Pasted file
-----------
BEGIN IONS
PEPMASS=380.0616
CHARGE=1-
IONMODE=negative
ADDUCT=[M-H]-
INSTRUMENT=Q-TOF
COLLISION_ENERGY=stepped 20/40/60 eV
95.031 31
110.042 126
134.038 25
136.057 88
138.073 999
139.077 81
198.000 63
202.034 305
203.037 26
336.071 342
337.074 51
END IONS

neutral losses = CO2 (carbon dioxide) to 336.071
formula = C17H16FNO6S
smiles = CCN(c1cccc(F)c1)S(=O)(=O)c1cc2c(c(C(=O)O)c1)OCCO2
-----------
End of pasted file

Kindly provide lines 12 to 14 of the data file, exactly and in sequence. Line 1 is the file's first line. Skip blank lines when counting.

138.073 999
139.077 81
198.000 63